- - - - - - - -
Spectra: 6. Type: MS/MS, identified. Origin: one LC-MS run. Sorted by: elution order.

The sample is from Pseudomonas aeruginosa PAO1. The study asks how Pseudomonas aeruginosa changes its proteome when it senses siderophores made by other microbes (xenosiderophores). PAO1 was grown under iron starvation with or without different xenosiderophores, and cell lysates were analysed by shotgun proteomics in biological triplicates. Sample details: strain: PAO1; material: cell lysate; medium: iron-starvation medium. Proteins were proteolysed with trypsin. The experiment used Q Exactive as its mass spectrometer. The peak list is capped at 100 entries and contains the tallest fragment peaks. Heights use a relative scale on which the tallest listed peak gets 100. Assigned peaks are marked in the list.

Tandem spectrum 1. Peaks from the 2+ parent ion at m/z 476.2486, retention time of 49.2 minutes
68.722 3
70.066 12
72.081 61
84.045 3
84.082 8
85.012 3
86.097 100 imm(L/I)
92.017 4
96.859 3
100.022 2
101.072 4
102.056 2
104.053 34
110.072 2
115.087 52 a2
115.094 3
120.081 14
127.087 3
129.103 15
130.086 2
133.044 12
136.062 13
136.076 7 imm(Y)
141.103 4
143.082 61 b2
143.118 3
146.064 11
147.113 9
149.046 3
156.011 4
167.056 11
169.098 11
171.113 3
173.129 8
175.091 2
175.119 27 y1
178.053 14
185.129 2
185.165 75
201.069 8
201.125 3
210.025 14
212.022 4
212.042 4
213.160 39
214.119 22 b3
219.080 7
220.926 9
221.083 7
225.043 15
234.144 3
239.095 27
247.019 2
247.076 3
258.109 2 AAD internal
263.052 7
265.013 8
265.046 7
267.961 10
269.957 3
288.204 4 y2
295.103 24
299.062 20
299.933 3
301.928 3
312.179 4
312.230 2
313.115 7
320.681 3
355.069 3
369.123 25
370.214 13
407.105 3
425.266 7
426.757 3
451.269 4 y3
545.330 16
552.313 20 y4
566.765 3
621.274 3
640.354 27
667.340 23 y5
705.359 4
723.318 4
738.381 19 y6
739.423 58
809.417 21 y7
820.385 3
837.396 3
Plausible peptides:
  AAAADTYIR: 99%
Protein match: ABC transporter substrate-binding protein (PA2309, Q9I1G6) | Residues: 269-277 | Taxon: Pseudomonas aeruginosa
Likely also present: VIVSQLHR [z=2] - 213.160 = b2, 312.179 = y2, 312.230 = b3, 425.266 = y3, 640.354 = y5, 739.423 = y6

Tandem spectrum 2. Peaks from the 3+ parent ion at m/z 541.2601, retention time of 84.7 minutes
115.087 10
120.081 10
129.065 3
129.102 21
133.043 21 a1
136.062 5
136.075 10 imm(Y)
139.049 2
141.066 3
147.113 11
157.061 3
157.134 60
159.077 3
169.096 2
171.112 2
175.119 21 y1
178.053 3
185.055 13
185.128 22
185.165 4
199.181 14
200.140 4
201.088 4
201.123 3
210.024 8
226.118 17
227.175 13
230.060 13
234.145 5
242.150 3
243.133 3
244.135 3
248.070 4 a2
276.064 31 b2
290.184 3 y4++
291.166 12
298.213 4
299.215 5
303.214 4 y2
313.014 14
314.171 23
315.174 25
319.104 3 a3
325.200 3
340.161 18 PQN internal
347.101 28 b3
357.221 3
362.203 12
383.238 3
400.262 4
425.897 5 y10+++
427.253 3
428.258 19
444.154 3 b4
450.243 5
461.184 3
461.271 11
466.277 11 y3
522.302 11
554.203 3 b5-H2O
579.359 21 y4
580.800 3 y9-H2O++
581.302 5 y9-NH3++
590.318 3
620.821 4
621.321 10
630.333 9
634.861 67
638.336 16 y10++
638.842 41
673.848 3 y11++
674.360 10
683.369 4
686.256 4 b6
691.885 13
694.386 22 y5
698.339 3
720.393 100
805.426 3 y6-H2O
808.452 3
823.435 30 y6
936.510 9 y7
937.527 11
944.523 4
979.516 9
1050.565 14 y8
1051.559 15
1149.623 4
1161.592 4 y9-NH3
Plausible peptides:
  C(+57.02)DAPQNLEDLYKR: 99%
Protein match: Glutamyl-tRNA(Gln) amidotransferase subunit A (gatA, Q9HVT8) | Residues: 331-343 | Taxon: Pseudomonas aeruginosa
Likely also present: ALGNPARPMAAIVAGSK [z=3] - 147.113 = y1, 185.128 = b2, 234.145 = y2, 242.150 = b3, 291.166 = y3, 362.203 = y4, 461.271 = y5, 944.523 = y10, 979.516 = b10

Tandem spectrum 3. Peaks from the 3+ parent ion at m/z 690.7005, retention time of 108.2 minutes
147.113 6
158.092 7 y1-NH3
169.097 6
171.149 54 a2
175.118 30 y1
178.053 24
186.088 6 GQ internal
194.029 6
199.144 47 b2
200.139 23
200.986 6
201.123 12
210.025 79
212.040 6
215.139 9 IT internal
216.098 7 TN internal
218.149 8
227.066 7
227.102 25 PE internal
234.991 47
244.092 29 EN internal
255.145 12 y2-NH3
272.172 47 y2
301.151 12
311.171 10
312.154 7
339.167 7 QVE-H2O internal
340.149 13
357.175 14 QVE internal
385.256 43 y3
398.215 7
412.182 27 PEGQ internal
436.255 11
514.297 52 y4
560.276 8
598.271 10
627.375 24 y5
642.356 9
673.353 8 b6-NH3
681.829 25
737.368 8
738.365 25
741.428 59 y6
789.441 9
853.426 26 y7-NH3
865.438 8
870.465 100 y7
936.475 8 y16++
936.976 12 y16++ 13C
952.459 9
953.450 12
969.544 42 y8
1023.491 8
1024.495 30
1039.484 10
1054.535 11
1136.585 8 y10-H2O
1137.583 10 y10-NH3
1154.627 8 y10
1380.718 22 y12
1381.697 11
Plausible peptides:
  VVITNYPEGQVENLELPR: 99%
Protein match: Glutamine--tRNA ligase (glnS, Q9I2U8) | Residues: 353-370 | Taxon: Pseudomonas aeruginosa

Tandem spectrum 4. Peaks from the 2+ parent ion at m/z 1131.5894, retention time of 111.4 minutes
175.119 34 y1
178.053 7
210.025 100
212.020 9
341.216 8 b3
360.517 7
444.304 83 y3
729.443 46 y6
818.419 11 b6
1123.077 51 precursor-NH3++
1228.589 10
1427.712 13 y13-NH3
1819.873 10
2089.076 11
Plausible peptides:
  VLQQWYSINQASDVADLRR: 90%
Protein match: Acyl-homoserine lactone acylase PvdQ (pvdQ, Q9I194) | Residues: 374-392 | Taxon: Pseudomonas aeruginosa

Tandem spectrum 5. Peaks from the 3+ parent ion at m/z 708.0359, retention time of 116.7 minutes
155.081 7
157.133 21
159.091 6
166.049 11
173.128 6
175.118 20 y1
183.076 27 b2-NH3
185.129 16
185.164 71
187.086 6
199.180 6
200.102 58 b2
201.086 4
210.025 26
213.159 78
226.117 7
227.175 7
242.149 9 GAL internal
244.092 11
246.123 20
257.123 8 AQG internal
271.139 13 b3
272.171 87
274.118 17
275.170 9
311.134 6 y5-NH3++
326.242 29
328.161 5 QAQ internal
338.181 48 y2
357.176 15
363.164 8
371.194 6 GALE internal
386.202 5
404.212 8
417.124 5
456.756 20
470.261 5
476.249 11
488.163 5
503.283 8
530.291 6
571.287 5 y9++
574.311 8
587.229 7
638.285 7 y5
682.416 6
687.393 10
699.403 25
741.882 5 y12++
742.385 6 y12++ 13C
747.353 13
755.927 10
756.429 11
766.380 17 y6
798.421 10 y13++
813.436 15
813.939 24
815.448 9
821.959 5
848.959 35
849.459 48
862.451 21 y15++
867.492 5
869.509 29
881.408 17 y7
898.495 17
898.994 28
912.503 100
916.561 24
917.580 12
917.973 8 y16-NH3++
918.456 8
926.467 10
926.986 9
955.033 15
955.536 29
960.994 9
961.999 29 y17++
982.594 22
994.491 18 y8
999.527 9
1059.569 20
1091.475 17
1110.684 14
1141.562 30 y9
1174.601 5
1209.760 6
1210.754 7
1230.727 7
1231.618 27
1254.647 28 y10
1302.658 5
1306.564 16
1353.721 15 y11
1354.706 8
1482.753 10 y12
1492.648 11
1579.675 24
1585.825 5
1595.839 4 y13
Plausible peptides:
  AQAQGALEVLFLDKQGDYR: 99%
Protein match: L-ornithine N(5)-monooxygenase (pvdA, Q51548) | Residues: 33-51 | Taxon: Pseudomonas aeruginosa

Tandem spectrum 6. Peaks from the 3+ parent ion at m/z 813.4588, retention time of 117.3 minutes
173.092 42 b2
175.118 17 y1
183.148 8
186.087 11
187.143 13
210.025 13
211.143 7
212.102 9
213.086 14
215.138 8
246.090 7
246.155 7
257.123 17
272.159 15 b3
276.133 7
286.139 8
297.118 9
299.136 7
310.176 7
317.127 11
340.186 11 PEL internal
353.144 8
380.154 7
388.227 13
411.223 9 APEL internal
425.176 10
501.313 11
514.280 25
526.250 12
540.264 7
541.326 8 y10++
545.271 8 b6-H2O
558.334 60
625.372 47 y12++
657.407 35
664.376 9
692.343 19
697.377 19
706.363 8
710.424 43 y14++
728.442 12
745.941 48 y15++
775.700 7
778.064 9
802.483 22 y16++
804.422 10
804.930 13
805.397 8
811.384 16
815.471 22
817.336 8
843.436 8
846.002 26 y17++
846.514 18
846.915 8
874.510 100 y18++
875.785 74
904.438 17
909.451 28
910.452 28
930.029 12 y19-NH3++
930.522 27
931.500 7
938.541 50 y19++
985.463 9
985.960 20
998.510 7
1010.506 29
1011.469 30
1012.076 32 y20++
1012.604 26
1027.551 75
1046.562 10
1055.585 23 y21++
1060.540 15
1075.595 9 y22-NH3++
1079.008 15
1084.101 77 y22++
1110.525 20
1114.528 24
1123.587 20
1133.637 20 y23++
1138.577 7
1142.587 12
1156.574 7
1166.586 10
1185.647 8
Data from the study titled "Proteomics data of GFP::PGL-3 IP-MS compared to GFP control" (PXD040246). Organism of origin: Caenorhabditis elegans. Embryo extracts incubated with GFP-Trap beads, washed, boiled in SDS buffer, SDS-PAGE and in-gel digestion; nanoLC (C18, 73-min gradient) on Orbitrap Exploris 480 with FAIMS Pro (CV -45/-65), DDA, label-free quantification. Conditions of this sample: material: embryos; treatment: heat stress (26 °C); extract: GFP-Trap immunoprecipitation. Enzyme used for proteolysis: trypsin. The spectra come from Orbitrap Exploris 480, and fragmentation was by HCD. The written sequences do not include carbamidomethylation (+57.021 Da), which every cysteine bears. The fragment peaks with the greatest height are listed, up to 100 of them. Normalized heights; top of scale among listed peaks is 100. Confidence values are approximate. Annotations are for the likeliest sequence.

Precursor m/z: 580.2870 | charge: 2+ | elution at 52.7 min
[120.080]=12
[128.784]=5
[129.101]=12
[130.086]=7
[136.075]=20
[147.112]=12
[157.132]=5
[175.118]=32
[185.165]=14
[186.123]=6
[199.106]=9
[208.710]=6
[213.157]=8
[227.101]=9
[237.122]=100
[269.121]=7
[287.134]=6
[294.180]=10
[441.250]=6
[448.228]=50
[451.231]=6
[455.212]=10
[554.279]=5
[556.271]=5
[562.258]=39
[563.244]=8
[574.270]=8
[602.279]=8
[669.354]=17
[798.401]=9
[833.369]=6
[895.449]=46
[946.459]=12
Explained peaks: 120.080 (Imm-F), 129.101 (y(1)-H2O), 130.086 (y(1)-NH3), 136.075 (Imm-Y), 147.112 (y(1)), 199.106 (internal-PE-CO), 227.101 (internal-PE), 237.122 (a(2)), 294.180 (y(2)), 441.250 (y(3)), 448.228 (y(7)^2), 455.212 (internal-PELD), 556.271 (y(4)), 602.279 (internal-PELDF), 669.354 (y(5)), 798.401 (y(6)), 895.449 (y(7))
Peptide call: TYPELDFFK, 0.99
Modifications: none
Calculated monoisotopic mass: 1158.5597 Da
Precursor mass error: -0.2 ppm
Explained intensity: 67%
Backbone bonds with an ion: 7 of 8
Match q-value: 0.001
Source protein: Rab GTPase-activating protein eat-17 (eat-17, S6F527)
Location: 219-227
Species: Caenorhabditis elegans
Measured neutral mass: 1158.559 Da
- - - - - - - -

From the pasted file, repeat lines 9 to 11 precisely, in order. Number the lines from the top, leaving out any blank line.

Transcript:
85.012 3
86.097 100 imm(L/I)
92.017 4